Pauling’s Induction into the National Academy of Sciences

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Since its formation in 1863, the National Academy of Sciences (NAS) has been a home of sorts for the country’s (and a few of the world’s) most distinguished scientists, and on April 26, 1933, at the age of 32 years and 2 months, Linus Pauling became the youngest current member of the group. Pauling was accepted into this distinguished body for his contributions to many scientific fields, but most significantly chemistry. And though he was still early in his career, his induction served as validation of his scientific excellence while also reflecting the growing global influence of his research and writing.


The NAS was established by an act of Congress during the presidency of Abraham Lincoln and was charged with playing a central role in advancing the nation’s scientific research agenda and in communicating with policymakers about applying scientific breakthroughs to improve the lives of Americans. Induction into the Academy was, and remains, out of reach for all but the most accomplished of researchers. Membership has also always come with responsibilities: at the time of his induction, Pauling was made to understand that he was obligated to respond to every Academy summons and to “serve the government without expectation of compensation.”

At the time that Pauling joined, there were 265 NAS members (as of 2018 there are nearly 500), only two of whom were women. Forty-four members hailed from other countries including Canada and several European nations. Within the U.S., the NAS made it a priority to pull members from every region of the country, and also urged states that had not been home to any members – states including Oklahoma, New Mexico, Washington, and Nevada among others – to produce more prominent scientists. By 1933, Pauling’s birth state, Oregon, had only produced one member (Pauling) whereas the state in which he lived, California, was home to forty-five residing members.

In addition to diversifying the geographic reach of its membership, the Academy also sought to bring in more younger faces. It had several reasons for doing so. For one, younger members were more likely to spark a connection with high school and college-age students across the country who might eventually grow into the scientific leaders of tomorrow. Of equal or greater importance was the fact that, amidst the ravages of the Depression, the Academy required energy, enthusiasm and creativity to keep itself moving forward, and younger scientists were seen as more likely to bring that about.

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Pasadena Post, September 27, 1933

Of the 265 Academy members in Pauling’s cohort, 159 were older than 60, and 58 had reached the age of 70 or more. The average age of new inductees was 49 (45 for chemists) and the typical age of an NAS member was 62. While the youngest inductee ever, Edward C. Pickering (1846-1919), was about six years younger than Pauling when he was elected in 1873, he had long since passed away by the date of Pauling’s inclusion. Indeed, by 1933, only three members of the NAS were under 40 years of age, so Pauling certainly stuck out.

Though Pauling ticked the boxes of a younger member who represented, if obliquely, a new part of the country, his selection was clearly predicated on merit. Pauling’s research program at the time included work that would soon become legendary. By using x-ray diffraction techniques to determine the structure of crystals, he had made great headway toward unraveling the mysteries of molecular structure, and in 1933 he published his fifth, sixth, and seventh papers in his epic series on the nature of the chemical bond. The import of these publications was quickly recognized by his peers, and when Pauling was added to the Academy he was the only selection made for the Chemistry section.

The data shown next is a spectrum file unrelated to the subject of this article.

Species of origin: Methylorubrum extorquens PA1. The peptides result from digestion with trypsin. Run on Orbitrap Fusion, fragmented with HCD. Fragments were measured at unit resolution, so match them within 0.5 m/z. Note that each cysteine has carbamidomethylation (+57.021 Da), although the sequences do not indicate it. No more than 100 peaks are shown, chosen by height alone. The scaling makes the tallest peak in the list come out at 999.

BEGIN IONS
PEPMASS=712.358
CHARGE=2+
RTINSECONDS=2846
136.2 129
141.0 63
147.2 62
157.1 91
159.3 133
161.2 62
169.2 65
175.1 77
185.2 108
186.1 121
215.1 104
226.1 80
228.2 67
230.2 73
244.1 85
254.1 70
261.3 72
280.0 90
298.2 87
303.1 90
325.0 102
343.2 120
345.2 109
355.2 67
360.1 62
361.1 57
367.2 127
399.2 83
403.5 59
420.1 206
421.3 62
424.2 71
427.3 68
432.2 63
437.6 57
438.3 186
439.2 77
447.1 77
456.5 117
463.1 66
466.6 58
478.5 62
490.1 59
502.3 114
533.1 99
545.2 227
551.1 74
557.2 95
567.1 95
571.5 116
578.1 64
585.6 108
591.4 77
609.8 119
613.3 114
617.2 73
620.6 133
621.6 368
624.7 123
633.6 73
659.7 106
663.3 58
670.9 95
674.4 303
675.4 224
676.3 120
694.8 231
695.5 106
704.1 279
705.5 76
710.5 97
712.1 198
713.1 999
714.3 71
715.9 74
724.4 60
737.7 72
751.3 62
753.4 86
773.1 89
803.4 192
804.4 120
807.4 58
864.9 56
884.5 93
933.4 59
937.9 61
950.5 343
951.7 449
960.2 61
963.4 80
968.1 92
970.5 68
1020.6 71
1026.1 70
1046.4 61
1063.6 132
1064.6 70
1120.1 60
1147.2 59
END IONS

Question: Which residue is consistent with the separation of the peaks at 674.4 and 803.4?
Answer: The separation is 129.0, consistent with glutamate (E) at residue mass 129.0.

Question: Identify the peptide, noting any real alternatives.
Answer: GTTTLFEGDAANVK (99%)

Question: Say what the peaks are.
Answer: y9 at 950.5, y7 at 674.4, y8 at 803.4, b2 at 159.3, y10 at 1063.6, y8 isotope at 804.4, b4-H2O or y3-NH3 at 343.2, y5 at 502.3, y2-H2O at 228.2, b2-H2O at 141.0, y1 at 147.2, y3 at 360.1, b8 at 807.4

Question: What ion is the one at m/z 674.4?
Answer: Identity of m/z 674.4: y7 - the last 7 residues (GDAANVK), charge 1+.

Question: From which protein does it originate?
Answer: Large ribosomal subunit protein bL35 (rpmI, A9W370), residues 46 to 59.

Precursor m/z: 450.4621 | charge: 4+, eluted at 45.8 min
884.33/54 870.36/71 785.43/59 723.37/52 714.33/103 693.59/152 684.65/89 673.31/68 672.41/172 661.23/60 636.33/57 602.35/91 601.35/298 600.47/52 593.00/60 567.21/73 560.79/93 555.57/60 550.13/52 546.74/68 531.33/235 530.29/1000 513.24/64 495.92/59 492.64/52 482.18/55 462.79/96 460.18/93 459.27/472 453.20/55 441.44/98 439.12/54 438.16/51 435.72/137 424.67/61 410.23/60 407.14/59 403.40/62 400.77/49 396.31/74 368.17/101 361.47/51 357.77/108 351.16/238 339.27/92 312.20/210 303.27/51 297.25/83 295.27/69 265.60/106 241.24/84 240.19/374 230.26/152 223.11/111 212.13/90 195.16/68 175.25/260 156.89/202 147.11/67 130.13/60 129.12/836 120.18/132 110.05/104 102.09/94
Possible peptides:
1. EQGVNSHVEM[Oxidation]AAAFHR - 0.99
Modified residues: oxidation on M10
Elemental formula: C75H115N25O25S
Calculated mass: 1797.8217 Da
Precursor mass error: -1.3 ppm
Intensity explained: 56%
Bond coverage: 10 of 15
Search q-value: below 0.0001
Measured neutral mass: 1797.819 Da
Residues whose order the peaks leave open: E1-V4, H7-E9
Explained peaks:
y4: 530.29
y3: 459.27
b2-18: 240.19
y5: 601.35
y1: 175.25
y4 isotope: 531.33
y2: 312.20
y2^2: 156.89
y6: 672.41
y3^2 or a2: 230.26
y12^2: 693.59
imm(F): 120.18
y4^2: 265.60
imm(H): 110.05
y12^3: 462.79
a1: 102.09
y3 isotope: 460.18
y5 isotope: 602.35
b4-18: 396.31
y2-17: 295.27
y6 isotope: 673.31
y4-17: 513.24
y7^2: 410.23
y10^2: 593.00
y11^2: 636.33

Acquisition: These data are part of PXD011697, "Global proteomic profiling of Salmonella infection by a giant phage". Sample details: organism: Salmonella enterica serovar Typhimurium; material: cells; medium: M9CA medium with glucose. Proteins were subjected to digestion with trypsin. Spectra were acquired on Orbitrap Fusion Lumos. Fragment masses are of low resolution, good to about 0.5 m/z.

Along with much of the rest of the country, the academy that Pauling joined was struggling mightily during terrible economic times. Wrestling with an onslaught of major problems, many cash-strapped legislators were, in the words of NAS President W.W. Campbell, “unsympathetic and severely hostile” to the idea of maintaining federal funding for scientific research. Campbell argued forcefully on behalf of maintaining the support for the NAS, suggesting that

…the products of research and invention in the domain of the physical and biological sciences have been more potent in advancing the state of civilization on the earth from its low level of the fifteenth century to its high level in the twentieth century than have all other forces combined.

Fortunately for the Academy, fears that cuts in funding would relegate American universities to the status of “higher high schools” prevailed, and the NAS was allocated $250,000 to distribute to researchers during the 1933 fiscal year.

As time moved forward, the country stabilized and so did the Academy. And for a period after the war, the NAS also nearly played a very influential role in Pauling’s life. In 1947 he was nominated to serve as president of the group and fully intended to pursue this opportunity, but was compelled to remove his name from consideration when he was named Eastman Visiting Professor at Oxford University for that same year. A year later, Pauling ran successfully for the presidency of the American Chemical Society and occupied that office in the NAS’s stead.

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